#3. Increasing your average amount spent per client. You can achieve this goal by increasing your prices, offering more services at the time of their visit and, increasing your retail sales.
The Service Cycle
Your KPIs will give you information that you can use to pinpoint different areas to focus on to improve how you run your business. Revisiting your guest service cycle and best practices can help you improve your business.
Booking and Arrival
We all know you never get a second chance to make a great first impression, with that in mind, let’s talk about how the first experience we provide can make or break the number of new clients we retain.
This can be as simple as having a consistent and reliable booking process using a platform for reliable 24/7 online booking, or in the way you communicate via email or text with your customers for booking. Whatever your process is, make sure that the booking system is easy for them to use and for you to maintain.
Don’t rush through a consultation. It’s important to be consistent in your approach and treat every appointment like it’s the client’s first time in your chair. By taking the time to understand your guests’ needs, you can market your specialty services that they might be interested in and think about how to increase average dollar per guest based on the needs you uncover. It’s never safe to assume what a guest wants, whether they are a new client or they’ve been coming to you for years.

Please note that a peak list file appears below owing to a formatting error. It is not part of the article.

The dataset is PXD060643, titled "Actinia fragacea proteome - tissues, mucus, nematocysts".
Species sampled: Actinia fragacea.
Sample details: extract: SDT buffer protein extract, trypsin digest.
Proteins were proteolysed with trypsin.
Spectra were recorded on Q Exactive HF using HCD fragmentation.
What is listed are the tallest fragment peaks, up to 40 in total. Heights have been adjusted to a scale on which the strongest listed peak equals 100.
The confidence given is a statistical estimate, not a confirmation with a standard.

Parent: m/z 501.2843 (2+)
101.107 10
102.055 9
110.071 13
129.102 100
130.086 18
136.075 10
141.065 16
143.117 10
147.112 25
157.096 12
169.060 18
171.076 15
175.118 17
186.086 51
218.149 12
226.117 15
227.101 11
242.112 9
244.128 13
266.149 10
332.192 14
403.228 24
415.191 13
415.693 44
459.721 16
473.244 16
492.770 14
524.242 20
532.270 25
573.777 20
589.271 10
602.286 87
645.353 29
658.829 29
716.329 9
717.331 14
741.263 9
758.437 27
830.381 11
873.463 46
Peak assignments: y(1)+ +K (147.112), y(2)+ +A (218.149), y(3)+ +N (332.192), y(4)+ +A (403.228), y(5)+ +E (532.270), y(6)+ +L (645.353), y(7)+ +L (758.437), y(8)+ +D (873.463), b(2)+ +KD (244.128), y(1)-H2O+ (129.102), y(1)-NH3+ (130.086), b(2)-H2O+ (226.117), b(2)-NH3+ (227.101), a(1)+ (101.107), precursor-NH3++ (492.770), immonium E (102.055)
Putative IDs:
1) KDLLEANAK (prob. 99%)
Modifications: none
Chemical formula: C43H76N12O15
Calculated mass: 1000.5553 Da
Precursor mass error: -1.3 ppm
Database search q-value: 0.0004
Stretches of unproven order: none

Service and Retailing
While it may seem simple, there’s so much that happens while we conduct the service. Make an effort to describe what you are doing as you perform the service, from the shampoo bowl to the finishing, share with your client WHAT you are using, WHY you are using it and HOW they can use it at home. Do you describe the techniques you are applying while you do them, or are you letting the client dictate the flow of conversation? Do you talk about and teach your clients about the products you're using? Do you let them hold the product to smell it and see what it feels like in their hands? When you complete the service, how do you recap? You’re the trained expert, and this is your time to shine!
At the end of the service, take a moment to recap what the client said they wanted during the consultation, and make sure they are happy with the results. Recap the products you recommended throughout the service to ensure they understand how to use them. Then, ask if there are any products they’d like to take home with them.
Whether asking for referrals, pre-booking, taking payment or retailing, there’s lots going on when we close out the service. Maybe you review your KPIs and it shows you that your pre-booking percentage is not where you want it to be. Take some time to reevaluate your checkout routine and see if there’s a way you can add an incentive for customers who pre-book.